Differences in Heart Disease Risk Perception and Actual Cardiac Risk in Male vs. Female Cardiac Patients Amanda Dietz, Julie Borsack, Steve Martin, Kathy L. Hill, Thomas Meade, Stephen F. Crouse, FACSM, and John S. Green, FACSM Texas A&M University, College Station, TX (Sponsor: John S. Green, FACSM)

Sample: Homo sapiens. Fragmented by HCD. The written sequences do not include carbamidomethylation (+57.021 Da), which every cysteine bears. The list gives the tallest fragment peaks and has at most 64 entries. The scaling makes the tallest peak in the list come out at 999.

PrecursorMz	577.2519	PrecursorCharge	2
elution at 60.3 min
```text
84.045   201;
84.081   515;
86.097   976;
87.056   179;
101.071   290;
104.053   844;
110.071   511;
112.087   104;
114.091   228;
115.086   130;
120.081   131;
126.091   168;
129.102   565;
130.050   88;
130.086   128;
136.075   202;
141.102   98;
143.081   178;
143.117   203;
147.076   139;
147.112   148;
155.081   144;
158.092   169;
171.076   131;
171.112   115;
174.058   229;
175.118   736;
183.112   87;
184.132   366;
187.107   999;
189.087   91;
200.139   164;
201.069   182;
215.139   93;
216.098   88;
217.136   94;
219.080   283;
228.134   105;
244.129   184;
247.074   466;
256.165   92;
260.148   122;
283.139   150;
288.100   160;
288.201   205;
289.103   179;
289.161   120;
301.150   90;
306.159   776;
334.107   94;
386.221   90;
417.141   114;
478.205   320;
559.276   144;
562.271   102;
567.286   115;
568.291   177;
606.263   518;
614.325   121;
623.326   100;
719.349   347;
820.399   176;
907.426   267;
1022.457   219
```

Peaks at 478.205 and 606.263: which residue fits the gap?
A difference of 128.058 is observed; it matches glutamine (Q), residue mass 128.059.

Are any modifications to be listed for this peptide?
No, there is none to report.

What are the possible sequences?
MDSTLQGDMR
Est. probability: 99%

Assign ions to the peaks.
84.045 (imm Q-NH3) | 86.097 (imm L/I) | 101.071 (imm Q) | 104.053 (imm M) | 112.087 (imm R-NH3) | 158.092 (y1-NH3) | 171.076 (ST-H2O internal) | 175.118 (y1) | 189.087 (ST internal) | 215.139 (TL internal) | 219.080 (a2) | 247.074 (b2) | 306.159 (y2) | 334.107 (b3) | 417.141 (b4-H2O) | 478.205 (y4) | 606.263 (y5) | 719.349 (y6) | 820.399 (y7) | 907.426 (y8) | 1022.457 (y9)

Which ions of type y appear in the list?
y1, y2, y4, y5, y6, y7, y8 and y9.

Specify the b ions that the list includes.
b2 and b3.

PURPOSE: To describe gender differences in both risk perception and actual coronary risk in patients with coronary artery disease (CAD). METHODS: 33 females and 67 males with documented CAD completed a questionnaire designed to assess CAD risk perception. They also underwent assessments for all ACSM risk factors. Five-point Likert scale responses to the question “Compared to others of your own age and gender, how would you rate your risk of ever having a heart attack?” were used to quantify CAD risk perception. To quantify actual risk, the number of ACSM risk markers for each subject was tabulated. It should be noted that, since all of the subjects had active CAD, they were all at high risk. Tabulations and Likert scale responses were compared using Chi-square analysis or Fisher’s Exact test with significance accepted at p<0.05. To further assess risk perception accuracy, Chi-square analysis with pre-determined expected cell count percentages was used. RESULTS: Likert responses for perceived risk between genders were not significantly different but showed perception inaccuracies of the entire cohort. Only 41% of the subjects perceived their risk as “higher” or “much higher” than their peers while 27% perceived their risk as lower or much lower. 32% of the subjects perceived their risk to be the same as their peers. Comparison of risk marker number between genders was significantly different (Fisher’s exact test, p = .046) with males having 33% more markers than females. Chi-square analysis using an expected cell percentage of 75% in the “higher” Likert category, 25% in the “much higher” Likert category, and fractions of 1 in the other categories revealed significance (p<.0001) with only 29.8% of subject responses in the “higher” category and 11.9% in the “much higher” category. The female cohort showed similar results with test percentages of 73% in the “higher” category and 27% in the “much higher” category. Responses were significantly different (p<.0001) with only 30% choosing the “higher” category and 10% choosing the “much higher” category. CONCLUSIONS: Although significant differences in actual cardiac risk exist between genders in a cohort of cardiac patients, perceived risks are not significantly different. Both genders greatly underestimate their risk.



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